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Open Features: St. Helena Island

... A short walk along the sea-front and we cross a narrow bridge over the dry castle moat, through an archway set in massively thick stone walls, into the most perfectly preserved replica of an eighteenth century colonial town...

Jacqueline Dowling paints a gorgeous word-portrait of St. Helena Island.

Early evening - December: position 15 56' south: 5 45' west: mid South Atlantic. The fair-weather route from Southern Africa to Buenos Aires.

On either side of the ship long swells and bow wave cream in falling light. The sea stretches out like hot metal, horizons flare bronze in air that scarcely moves, torpid and tropical. Beneath us the South Atlantic Basin, six thousand metres deep. Inquisitive sea birds hover above the masts, drifting on gentle thermals; a school of dolphins surf and race alongside.

A smudge appears on the horizon, hazy at first, then gradually finding form and rearing up shadowy and grey from the brilliance of the sea. Sheer volcanic cliffs, the face of St Helena 17 km long and 10km wide, far from the coast of Africa; one of the world's most remote, unique and appealing inhabited islands. A web of cloud hides the jagged uplands, fishing boats chug homewards and lights like willow-the-wisps flicker from a huddle of houses perched precariously on a grim basalt clifftop. Anchor unshackled and snaking seawards, tiny figures appear on the jetty, waving and laughing. Ocean-going yachts lie moored in the roadstead, rising and falling to the rhythm of the sea.

Harbourless, the stone wharf is frequently pounded by ferocious waves which make landing impossible. Today the good weather holds and our laden tenders roll between ship and shore, confident of a safe landing. These have not always been without incident; the wettest and most memorable took place in 1984 during a visit by Prince Andrew. The then British Governor, immaculate in whites and gold braid, missed the step on leaving Her Majesty's launch and plunged ignominiously, and to the hilarity of millions of viewers around the world, waistdeep into the Atlantic; to emerge dripping but still clinging to his Imperial dignity and soggy plumed headgear. Later reports had him posted to the much drier regions of Guyana. The wharf steps were improved and extended.

A short walk along the sea-front and we cross a narrow bridge over the dry castle moat, through an archway set in massively thick stone walls, into the most perfectly preserved replica of an eighteenth century colonial town. Jacarandas in full bloom cast dappled shadows across rough lime-washed walls in an atmosphere thick with tropical langour, the pace of life slow, the welcome friendly.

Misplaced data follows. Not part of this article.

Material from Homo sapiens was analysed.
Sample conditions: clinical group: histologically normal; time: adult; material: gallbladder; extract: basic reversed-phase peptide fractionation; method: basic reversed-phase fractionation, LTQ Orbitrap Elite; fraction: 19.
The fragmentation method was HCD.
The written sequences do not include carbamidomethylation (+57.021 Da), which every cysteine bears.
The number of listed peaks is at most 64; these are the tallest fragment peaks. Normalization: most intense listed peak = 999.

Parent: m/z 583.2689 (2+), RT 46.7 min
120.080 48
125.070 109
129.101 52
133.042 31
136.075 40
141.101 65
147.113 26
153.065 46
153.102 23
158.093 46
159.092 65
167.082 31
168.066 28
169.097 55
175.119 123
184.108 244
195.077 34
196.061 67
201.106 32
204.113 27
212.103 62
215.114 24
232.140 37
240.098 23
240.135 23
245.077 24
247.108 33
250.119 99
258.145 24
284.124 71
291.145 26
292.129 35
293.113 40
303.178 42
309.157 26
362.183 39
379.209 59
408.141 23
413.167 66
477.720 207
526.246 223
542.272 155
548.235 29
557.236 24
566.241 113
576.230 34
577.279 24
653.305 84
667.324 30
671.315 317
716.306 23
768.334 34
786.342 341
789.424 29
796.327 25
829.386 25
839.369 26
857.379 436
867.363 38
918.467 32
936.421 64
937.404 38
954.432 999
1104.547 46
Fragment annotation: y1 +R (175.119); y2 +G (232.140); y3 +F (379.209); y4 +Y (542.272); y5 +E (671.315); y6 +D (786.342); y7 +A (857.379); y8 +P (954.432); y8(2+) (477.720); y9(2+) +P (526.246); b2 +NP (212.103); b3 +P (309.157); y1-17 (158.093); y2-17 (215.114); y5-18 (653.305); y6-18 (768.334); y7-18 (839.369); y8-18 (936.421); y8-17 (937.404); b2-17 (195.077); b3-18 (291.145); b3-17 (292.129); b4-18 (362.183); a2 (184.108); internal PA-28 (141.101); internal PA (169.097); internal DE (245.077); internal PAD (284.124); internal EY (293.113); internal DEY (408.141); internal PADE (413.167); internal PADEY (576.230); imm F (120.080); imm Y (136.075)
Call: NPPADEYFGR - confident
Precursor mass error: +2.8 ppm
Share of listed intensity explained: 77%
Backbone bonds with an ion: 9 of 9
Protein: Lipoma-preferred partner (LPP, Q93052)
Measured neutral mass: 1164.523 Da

Purple flowers crunch underfoot as we make our way towards the compact Grand Parade past a castle where white stone walls enclose a tiny cobbled courtyard and time-worn steps lead to the present day St Helena Government administrative centre. Here we find the courthouse, the oldest library in the southern hemisphere, police station, tiny prison, St James' church and a charming shady park, complete with Victorian fountain and cannons.

Sitting on a bench under a large peepul tree, we meet one of our fellow travellers who, for several days, had been dreading a visit to a practitioner of similar calling, to have a tooth extracted. He is remarkably chirpy and tells us that the dentist is a Harley Street man who loves the island and is doing a two year stint in the local clinic.

'Best of all' he says, 'apart from the easy extraction, is the fact that I was charged local NHS rates. Too good to be true!' He grins gappily.

Two rows of beautifully restored Regency houses face each other across Main Street; their shutters, filigreed wrought iron and deep set sash windows drowsing dignified in the midday heat. An eclectic variety of vehicles park around the square; outside the cool and well stocked Spar supermarket a board offers Fresh Spit Roast Chickens One Each.

Entering the bar of The Consulate Hotel is like walking into a Graham Greene novel. There's an Our Man In...
atmosphere with scattered tables at which sit hot, quiet men watching soccer on a wall-mounted tv. Fans creak and sway, moving steamy air around but not cooling it. We are offered a glass of South African Autumn Harvest wine, white and warm, from a box which appears from under the bar counter.

Beyond lies a small creeper-covered courtyard, with more metal tables. We opt for a seat on the deep blue-pillared verandah to watch the passing show, and choose a taxi. It seems that every vehicle on the island has been pressed into service. We pass over the splendid 1929 charabanc in favour of Sam and his 1960s Austin. He thinks he is eighty years old...and still driving.

To be continued...
jacqueline dowling 2013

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